Let's give smallholder livestock farmers of the developing world a chance

by Antonio Rota | IFAD
Wednesday, 17 October 2018 08:26 GMT

A villager holds eggs, rice and noodles during an aid distribution at the epicentre of a devastating earthquake at Lende Tovea village in Donggala, Indonesia Sulawesi island, October 6, 2018. REUTERS/Beawiharta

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Debate about environmental cost of livestock is legitimate but let's not lose sight of needs in the developing world

Antonio Rota is a senior expert in livestock at the International Fund for Agricultural Development.

In developed countries, many people are cutting their meat consumption driven by health or animal welfare concerns or a wish to reduce greenhouse gas emissions.

But elsewhere in the world it is a different story. A combination of population growth, urbanization and rising incomes is driving up demand for meat, dairy products and eggs.  An  emerging middle class in developing countries can now afford to consume livestock products on a regular basis for the first time.

There’s a legitimate debate to be had – based on evidence – about the environmental cost of livestock in parts of the world. But we should not lose sight of the basic needs of others with whom we share the planet and that smallholder production can be sustainable.

In the developing world, many children, women and men don't consume enough protein. Many more depend upon livestock for their livelihoods, such as many pastoral people and communities. And for them raising and tending animals, and processing or selling dairy products, can be a route out of hunger and poverty.

Today, 155 million children suffer from chronic malnutrition and 52 million from acute malnutrition. Millions of children and women in developing countries need to eat more animal proteins, especially young children whose cognitive and physical development requires crucial micronutrients such as zinc and iron.

The economics are also compelling. An estimated one billion smallholder farmers in developing countries depend on livestock for food and income. Their production frequently generates up to 40 percent of agricultural GDP. Livestock provide food for families, generate an additional income and act as a buffer where a crisis arises. Livestock also supply manure for crops, and draught power for tilling, and transport for products and families.

Demand for livestock products is expected to more than double during the next 20 years. This offers an immense opportunity for a profitable and sustainable increase in livestock production – in particular in Africa – by smallholders who already produce the lion's share of the continent's milk, meat and eggs. Further development of the livestock sector could spur employment and economic growth in rural areas where millions of young people are currently unemployed.

Today, large scale commercial farming only produces a minor share of the food consumed in most African towns and cities. But this is changing fast. We need to make sure that the concentration of livestock production in large-scale units does not displace most smallholders, as happened in industrial countries over the past 50 years.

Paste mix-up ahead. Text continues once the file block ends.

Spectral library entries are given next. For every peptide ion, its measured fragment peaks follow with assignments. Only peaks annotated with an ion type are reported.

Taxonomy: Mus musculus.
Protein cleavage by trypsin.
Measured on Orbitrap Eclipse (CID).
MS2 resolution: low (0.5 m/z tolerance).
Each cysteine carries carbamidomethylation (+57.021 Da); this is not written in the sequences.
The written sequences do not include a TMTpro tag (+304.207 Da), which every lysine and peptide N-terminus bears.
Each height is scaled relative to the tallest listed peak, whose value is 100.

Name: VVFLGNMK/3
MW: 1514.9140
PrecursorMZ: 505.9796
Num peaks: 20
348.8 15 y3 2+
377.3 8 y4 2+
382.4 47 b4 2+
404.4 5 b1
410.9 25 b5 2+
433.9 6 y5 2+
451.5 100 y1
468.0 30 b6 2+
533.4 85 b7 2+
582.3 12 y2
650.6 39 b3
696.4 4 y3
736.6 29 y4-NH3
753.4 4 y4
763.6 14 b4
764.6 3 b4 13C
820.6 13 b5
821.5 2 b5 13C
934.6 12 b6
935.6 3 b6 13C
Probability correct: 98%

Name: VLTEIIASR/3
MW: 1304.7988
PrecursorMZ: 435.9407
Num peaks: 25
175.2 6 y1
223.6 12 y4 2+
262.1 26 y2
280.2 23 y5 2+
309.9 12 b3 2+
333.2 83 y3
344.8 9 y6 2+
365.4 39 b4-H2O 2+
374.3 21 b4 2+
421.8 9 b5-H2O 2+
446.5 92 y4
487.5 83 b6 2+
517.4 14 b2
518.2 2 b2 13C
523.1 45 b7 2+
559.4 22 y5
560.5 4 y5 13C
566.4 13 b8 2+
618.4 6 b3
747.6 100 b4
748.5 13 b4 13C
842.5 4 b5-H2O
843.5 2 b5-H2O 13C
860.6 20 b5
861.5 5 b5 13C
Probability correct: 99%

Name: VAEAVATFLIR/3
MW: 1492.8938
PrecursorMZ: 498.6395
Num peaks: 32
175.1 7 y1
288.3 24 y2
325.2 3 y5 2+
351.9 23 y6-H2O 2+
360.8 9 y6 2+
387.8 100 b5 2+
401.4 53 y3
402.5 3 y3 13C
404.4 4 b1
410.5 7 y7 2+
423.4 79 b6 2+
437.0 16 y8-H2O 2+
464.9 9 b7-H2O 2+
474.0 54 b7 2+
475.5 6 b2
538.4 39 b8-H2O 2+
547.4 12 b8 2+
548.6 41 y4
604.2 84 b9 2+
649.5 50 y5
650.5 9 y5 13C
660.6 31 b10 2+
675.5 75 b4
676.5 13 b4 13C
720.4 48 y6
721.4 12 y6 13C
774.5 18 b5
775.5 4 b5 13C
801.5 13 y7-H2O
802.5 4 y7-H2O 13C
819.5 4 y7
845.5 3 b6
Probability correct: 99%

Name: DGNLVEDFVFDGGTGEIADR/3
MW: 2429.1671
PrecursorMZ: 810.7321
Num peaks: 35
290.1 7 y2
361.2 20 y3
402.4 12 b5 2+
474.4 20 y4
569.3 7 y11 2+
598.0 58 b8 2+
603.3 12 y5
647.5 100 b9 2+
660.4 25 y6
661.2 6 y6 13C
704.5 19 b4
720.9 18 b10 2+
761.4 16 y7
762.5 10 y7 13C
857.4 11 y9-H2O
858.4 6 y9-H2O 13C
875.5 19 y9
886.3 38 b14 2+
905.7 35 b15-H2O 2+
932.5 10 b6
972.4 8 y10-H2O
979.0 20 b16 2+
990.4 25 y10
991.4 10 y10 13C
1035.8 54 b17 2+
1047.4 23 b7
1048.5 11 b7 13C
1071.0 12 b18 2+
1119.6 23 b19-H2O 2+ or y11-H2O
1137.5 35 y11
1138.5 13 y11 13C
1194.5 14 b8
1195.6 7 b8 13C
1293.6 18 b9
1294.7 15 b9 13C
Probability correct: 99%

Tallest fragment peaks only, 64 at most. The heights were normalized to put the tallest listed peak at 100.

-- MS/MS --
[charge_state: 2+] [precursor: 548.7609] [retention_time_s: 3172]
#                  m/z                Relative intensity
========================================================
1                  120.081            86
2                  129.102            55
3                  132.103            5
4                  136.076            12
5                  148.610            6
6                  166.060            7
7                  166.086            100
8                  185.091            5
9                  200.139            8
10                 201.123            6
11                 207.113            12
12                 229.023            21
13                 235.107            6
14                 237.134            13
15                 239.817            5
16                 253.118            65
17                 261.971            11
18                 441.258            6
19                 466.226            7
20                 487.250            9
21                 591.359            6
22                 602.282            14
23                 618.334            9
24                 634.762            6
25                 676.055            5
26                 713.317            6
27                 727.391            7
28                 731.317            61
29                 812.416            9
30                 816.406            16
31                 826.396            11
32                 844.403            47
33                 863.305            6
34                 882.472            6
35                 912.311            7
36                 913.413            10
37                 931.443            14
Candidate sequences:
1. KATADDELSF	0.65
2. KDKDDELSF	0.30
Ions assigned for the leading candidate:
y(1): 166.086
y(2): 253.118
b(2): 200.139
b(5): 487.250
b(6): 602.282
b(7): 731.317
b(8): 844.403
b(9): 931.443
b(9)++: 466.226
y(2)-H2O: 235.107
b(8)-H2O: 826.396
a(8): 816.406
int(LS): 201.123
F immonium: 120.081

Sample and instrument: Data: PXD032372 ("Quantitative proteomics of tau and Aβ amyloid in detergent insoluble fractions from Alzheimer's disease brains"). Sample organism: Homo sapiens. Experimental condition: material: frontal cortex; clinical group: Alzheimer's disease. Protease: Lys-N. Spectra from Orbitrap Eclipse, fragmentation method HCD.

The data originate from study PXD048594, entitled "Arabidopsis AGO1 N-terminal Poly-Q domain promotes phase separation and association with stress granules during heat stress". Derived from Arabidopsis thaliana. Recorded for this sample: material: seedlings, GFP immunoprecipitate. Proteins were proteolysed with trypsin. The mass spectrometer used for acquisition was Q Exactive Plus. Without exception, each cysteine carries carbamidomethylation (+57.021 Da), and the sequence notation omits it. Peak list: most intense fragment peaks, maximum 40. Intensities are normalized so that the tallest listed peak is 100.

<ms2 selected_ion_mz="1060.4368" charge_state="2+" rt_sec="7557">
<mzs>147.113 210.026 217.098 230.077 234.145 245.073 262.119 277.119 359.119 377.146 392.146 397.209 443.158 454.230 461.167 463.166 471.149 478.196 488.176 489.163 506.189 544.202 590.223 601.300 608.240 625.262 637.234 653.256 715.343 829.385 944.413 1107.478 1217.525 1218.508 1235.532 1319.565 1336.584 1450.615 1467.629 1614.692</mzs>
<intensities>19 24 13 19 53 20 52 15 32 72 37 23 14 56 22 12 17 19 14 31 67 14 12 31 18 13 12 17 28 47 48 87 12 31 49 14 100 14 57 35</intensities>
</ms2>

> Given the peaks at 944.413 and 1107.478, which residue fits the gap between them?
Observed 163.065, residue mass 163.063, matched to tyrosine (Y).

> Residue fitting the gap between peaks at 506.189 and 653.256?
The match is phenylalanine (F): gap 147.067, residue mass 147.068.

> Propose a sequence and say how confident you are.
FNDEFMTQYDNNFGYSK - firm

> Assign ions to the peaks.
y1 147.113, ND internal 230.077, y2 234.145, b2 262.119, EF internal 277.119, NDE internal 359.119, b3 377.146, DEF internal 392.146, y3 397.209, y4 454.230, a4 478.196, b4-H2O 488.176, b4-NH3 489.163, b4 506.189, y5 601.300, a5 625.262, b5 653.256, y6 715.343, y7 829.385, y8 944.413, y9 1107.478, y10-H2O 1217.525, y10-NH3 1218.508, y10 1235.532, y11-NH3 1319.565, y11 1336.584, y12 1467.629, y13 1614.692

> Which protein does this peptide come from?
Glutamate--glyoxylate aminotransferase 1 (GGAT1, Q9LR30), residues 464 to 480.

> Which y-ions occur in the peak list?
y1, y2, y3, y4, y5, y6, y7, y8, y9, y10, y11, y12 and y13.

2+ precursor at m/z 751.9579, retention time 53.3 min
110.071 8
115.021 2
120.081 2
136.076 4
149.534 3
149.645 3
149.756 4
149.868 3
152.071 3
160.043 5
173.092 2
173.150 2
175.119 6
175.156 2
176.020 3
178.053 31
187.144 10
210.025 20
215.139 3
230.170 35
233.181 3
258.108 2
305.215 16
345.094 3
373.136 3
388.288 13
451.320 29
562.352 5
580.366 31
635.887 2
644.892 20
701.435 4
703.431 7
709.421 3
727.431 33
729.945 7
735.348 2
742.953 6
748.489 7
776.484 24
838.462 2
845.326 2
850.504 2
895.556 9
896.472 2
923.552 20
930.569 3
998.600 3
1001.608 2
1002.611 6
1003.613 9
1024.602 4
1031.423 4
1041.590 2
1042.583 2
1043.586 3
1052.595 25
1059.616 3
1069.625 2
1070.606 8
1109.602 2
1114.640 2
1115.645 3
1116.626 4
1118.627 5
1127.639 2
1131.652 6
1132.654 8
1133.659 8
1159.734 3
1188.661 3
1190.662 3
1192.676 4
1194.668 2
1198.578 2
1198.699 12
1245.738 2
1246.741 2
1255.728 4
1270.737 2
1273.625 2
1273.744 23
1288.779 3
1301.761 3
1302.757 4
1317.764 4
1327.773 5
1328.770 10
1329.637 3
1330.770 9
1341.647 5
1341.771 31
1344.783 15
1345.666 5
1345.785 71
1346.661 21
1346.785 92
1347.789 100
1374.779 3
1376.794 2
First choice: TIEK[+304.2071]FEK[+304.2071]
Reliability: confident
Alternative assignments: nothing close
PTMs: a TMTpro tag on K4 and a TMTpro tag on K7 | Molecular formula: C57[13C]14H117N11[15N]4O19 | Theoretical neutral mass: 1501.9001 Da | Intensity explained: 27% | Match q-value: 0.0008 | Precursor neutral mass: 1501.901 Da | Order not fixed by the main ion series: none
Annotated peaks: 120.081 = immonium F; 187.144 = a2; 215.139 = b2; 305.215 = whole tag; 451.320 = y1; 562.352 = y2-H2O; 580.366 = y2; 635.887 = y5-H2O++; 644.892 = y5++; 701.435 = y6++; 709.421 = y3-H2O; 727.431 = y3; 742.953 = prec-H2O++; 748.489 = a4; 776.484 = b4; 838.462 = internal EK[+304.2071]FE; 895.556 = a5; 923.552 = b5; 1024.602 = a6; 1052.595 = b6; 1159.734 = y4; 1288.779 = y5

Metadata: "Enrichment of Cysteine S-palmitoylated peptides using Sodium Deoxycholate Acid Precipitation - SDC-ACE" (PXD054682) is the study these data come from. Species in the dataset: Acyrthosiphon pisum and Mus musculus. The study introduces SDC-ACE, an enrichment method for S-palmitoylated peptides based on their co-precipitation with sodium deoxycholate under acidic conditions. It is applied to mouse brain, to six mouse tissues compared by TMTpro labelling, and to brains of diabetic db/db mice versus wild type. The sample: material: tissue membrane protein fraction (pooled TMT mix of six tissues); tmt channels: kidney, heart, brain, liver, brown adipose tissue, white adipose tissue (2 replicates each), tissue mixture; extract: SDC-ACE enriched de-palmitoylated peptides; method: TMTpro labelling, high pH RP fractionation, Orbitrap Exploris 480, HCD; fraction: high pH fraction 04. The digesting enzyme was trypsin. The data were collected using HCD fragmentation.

To meet surging market demand while protecting the environment, smallholders' production will need to become more productive, efficient and sustainable. They will also need to meet quality, safety and supply reliability requirements.

Smallholders and pastoralist have a solid traditional expertise in looking after their animals, and understand the  benefits of raising crops alongside their animals. But  we have complementary and affordable tools and technology that can help them raise their productivity (e.g. vaccinations against major diseases) and encourage sustainable forms of meat and dairy production (e.g. silvo-pastoral production  systems). But we can also simply help them in building shelters for their goats or chicken, grow more fodder on their farms and preserve it for difficult time, and introduce better selection process to identify more productive animals even within local breeds populations.

But besides helping livestock farmers achieve higher productivity and more sustainable practices, we also need to help smallholders develop and access more modern value chains and markets. This requires better transport, a flow of market information, reliable power supplies and advisory services to educate farmers. We also need to facilitate the development of strong and viable farmers’ organisations to provide the leverage needed for them to become significant players in value chains.

The livestock industry in developed countries has tarnished its own image and discouraged many consumers. But we must recognize that in low and middle-income countries, smallholder producers can offer valuable and importantly sustainable solutions to the challenge of nourishing growing populations and lifting families out of poverty. That is why we urgently need to invest in smallholder livestock farmers in developing countries.